Rajan Kumar Patel on ”˜Feast of Varanasi’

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Manju Mittal

”˜Feast of Varanasi’ directed by UK based director Rajan Kumar Patel will receive its world premiere at the 18th London Asian Film Festival on 5 March 2016. Just as the title of the film suggests, the thriller provides a visual feast of the great northern Indian city of Varanasi – the spiritual capitol of India situated on the banks of the River Ganges.

Feast of Varanasi is a compelling, tense drama, which will throw up some unexpected surprises for even the most avid of thriller fans. Actor Adil Hussain ( Life of Pie, The Reluctant Fundamentalist ) is in the lead role as a CBI Officer Arjun Das. Filmed entirely on location in the ancient city of Varanasi in northern India,  the feature film showcases a talented supporting cast that includes: Tannishtha Chatterjee ( Brick Lane, UnIndian ) as Inspector, Rajveer Saxsena,  Neha Mahajan ( Midnight’s Children ) as Maya and Prashant Prakash ( Zindgi Na Milegi Dobara ) as Kasi.

Feast of Varanasi was screened at Cannes International Film Festival last year and is a brilliantly made film. The audience responded to the film with a big applause. I have seen the film and I personally liked it. I met director of the film Rajan Kumar Patel after the screening at Cannes.

I did telephonic interview with a director Rajan Kumar Patel in London last week. He talks about his passion for films and his experience of making his film Feast of Varanasi.

How do you feel ”˜Feast of Varanasi’ premiering in London Asian Film Festival?

It is an incredible honour to be premiering the film in London and this is a great pride for all of us to bring this film to UK audience. Film is really suited to UK market. I hope the audience approves. It is a different kind of film. It is an intelligent thriller.

What motivated you to make ”˜Feast of Varanasi’?

The idea of the film came after I attended a funeral in London. As the Coffin passed through the veil and vanished, I was transported to the shores of the Ganges where I looked upon the dying flames of a funeral pyre and a lone priest watching over it. My thought turned deeper and I found myself wondering if this priest was as pure as he looked or whether there was mischief under his skin. I found myself my first character Nana, the reclusive priest.   I came home and shared the idea with my wife. I knew by her reaction that I had to write the story.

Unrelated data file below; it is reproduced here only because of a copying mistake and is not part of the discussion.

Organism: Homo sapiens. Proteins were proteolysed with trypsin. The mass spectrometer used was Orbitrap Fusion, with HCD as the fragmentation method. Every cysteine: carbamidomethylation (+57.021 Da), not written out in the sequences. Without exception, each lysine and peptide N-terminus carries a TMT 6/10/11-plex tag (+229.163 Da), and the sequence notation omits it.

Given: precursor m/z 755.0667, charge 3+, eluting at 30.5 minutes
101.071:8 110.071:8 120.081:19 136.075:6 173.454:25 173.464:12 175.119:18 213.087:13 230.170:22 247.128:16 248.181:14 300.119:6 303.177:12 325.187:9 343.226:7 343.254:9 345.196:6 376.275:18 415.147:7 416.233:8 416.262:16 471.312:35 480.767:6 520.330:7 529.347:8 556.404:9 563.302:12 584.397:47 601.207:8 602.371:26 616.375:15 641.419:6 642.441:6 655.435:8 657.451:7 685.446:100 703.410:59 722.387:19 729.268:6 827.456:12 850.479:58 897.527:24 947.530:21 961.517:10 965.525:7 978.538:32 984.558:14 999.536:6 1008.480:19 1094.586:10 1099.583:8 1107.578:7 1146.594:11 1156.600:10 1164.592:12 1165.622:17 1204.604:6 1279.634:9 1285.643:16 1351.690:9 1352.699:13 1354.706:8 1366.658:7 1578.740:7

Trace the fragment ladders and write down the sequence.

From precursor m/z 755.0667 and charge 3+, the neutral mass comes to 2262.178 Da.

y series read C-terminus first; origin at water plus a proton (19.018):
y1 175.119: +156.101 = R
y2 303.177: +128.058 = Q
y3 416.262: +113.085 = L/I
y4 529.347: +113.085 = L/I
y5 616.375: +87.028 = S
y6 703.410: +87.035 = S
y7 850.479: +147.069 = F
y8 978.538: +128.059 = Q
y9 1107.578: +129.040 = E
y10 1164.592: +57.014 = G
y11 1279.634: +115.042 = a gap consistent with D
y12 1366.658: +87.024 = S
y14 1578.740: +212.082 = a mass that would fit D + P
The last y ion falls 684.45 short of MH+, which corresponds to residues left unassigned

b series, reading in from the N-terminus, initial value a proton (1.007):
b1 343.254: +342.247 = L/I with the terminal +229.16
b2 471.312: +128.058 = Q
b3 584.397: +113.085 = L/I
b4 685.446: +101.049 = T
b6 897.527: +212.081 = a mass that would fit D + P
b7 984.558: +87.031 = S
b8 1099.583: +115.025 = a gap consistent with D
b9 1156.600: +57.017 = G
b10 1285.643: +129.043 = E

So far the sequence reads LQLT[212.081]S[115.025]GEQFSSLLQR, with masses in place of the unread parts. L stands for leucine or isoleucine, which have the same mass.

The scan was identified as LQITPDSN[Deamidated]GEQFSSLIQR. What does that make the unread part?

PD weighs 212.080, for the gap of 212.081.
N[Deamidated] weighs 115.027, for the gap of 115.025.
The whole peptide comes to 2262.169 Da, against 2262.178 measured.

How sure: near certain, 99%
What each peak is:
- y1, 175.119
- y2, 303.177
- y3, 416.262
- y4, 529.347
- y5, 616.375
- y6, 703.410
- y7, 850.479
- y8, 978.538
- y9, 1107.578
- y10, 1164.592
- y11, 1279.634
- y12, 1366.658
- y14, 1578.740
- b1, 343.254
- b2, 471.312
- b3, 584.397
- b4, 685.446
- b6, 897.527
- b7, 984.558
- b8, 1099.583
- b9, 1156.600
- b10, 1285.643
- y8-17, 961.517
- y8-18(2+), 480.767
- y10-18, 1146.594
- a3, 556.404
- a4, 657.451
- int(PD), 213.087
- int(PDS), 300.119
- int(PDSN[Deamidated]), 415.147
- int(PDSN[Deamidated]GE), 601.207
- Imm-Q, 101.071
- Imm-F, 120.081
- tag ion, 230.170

How was working with two British actors Judi Bowker and Holly Gilbert and what was the casting process for Feast of Varanasi?

Judy has obviously worked in films before. When I first approached her I knew she was the one. She is a gifted actress who’s easily embraceable.  Holly is a granddaughter of well known British film director, producer and screen writer Lewis Gilbert. I knew her background and casting her in the role was right choice as I wanted someone tough. She travelled to Varanasi from UK to shoot a film. It was quite  tough shooting in monsoon season in Banaras. She had a lot to prove. I was very fortunate to have the best cast and crew. It was a great experience working with Adil Hussain and Tannishtha Chatterjee. We have brilliant performances by the entire cast.

Rajan, as a first timer, you have not only directed the film but you have written the story as well, share your journey with us.

It’s been a great exciting journey. I am an architect. I always wanted to do a film. This is my first film. Film making has a charm of its own. I learnt to write script. I feel no human being can stay away from art and I believe we all have the ability to move on individually. I faced a lot of difficulties during the making of this film. It was a lot of research that went into giving the movie its authenticity. We visited the remote locations in Banaras and shot for 28 days in monsoon season. It was a huge learning experience for me.

The main character in your film ”˜Nana’ is your Protagonist. Tell us more about his character.

Main character of the film Ashwath Bhatt as ”˜Nana’, I knew casting him in the role of Nana would determine the success of the film. The mysterious and reclusive priest Nana, he isn’t doing funny magic he doesn’t have a white beard like a wizard, shaking a drum kind of thing that doesn’t work for me. I had to go with the audience inside the head of Nana. I don’t have to exaggerate what Nana’s character is. It is Nana’s character which helps transform the feature from a conventional psychological thriller into something transcendent, a film about life as much as death, light as much as darkness and the twilight where these all exist.

Feast of Varanasi will be released in UK on March 11, 2016, in India June or July and Australia, Canada and USA later in the year. My best wishes for Feast of Varanasi. I am sure it’ll do very well. Being his first film Rajan has proved himself as an independent filmmaker and this is an achievement by itself.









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